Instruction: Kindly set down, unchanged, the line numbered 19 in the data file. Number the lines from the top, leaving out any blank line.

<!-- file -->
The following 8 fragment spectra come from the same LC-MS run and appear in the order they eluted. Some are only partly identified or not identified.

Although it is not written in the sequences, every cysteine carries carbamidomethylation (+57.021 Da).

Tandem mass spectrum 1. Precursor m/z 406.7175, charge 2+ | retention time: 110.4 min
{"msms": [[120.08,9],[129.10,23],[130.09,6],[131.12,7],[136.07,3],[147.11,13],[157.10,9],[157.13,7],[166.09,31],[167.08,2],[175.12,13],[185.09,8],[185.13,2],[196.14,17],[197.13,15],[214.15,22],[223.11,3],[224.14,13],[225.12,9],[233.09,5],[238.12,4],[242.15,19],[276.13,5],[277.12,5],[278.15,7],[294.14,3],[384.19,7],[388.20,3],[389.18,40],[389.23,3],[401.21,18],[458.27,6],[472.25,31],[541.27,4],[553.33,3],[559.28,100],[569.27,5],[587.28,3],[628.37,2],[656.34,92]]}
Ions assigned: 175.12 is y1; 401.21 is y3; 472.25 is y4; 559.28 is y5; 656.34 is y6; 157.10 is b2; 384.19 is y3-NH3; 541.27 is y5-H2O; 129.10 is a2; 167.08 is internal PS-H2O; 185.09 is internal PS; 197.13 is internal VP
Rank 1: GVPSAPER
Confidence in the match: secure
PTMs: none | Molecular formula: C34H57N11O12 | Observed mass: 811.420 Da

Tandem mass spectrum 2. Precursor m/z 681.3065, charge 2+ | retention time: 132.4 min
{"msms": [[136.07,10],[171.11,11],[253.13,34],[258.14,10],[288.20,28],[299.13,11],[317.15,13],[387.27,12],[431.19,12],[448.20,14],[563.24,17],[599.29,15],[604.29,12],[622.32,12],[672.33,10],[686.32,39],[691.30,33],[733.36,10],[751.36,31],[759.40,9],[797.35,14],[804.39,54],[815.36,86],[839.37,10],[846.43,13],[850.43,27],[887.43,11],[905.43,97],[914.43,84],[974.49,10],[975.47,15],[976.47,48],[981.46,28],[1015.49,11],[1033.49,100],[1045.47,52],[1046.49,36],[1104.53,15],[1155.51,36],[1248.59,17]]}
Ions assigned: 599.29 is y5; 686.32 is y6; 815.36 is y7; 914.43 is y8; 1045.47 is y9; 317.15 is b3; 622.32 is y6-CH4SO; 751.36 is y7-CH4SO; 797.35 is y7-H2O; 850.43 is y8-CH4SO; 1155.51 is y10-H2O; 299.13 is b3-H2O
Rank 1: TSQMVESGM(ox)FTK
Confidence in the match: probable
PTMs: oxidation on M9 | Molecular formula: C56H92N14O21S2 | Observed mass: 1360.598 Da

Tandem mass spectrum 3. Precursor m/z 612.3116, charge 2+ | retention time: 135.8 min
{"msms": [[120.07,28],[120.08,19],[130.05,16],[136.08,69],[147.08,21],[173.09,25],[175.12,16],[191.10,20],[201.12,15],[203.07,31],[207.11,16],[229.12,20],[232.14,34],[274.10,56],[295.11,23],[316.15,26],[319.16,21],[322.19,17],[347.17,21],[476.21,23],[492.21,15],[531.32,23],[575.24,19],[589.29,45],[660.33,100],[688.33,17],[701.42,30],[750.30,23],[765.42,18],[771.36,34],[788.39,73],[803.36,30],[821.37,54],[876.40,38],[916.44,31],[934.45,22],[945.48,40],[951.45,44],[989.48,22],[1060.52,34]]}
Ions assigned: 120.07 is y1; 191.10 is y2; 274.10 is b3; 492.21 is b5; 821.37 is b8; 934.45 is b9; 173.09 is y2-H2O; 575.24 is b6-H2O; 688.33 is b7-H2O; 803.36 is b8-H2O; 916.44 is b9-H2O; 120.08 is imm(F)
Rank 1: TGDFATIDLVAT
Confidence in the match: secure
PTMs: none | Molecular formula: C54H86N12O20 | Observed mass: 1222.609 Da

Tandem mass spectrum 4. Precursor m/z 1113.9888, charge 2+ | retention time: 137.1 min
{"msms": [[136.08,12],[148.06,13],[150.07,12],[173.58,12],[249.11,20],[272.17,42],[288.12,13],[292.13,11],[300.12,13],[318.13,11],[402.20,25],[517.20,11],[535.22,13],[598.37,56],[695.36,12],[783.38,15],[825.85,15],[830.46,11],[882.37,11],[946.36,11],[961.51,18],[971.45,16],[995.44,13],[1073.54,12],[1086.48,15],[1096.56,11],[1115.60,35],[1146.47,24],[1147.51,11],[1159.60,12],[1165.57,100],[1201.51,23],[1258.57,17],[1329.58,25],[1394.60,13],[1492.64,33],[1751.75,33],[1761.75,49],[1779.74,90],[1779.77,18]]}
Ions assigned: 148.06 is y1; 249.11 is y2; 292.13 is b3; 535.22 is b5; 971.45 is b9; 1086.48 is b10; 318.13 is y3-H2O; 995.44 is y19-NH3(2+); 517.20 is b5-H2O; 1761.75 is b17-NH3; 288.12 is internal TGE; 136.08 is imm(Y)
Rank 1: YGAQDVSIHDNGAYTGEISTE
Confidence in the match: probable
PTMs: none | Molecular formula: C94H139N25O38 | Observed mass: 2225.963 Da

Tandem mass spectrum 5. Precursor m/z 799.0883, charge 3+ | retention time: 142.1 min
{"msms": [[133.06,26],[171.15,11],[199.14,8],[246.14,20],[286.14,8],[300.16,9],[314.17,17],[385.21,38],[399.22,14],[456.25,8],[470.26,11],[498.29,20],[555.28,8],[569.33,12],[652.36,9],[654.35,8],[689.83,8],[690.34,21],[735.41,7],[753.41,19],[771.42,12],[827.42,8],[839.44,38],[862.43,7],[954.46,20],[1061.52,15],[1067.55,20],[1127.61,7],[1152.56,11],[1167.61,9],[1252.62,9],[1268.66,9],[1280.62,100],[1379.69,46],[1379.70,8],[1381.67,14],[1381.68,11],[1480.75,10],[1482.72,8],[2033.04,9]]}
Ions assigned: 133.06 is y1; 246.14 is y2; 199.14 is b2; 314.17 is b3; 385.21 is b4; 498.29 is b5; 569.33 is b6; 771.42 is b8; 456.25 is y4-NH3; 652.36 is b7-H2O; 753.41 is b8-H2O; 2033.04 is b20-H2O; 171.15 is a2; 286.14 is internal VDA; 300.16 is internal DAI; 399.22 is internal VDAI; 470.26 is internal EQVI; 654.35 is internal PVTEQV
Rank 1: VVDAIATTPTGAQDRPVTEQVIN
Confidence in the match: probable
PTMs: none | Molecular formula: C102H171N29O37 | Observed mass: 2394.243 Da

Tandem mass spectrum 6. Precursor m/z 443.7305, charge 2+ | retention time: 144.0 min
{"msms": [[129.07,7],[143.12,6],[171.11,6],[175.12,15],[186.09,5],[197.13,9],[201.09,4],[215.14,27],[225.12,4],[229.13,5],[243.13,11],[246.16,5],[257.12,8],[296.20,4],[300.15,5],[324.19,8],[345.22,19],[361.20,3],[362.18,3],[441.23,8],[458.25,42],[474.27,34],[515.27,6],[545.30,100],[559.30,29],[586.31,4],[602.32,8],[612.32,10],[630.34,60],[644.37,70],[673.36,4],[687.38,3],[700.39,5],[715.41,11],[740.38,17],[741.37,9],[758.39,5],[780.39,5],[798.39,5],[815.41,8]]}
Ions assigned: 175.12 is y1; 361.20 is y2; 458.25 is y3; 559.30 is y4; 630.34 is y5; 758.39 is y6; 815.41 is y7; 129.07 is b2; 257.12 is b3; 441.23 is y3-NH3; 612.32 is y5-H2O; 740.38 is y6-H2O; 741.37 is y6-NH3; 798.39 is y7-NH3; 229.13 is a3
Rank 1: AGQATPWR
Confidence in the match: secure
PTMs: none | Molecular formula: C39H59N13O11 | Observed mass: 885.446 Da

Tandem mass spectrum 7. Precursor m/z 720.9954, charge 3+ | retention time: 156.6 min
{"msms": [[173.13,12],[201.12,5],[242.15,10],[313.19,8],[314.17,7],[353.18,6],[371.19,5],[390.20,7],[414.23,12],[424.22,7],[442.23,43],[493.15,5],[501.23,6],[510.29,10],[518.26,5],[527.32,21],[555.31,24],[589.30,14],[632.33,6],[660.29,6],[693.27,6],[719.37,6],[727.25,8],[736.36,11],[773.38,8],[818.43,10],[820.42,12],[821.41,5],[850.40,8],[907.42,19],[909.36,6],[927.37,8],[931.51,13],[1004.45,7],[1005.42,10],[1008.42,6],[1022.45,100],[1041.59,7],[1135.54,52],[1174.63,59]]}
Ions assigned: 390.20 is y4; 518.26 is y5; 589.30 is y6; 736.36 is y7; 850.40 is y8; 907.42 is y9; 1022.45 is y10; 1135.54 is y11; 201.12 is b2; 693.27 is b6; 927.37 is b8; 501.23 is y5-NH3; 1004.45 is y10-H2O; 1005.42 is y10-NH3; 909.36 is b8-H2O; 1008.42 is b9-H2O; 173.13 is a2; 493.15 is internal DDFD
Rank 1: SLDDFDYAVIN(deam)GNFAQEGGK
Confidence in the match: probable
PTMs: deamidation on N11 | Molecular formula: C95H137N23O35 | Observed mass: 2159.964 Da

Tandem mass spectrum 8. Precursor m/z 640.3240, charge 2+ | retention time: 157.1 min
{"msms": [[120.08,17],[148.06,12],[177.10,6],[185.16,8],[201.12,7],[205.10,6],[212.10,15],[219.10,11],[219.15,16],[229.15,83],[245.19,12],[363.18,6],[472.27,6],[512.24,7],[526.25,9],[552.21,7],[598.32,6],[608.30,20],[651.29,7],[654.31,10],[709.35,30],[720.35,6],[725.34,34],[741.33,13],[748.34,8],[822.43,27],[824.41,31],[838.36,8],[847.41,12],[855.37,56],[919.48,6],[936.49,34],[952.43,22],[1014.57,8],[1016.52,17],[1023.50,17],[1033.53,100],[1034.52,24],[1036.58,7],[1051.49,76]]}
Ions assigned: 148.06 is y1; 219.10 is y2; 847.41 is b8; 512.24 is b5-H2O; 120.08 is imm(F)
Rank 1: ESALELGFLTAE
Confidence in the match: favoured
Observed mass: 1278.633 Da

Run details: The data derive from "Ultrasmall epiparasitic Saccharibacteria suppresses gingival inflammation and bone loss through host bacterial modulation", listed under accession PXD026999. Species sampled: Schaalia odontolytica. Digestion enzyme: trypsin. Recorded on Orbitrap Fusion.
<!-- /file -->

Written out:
Confidence in the match: secure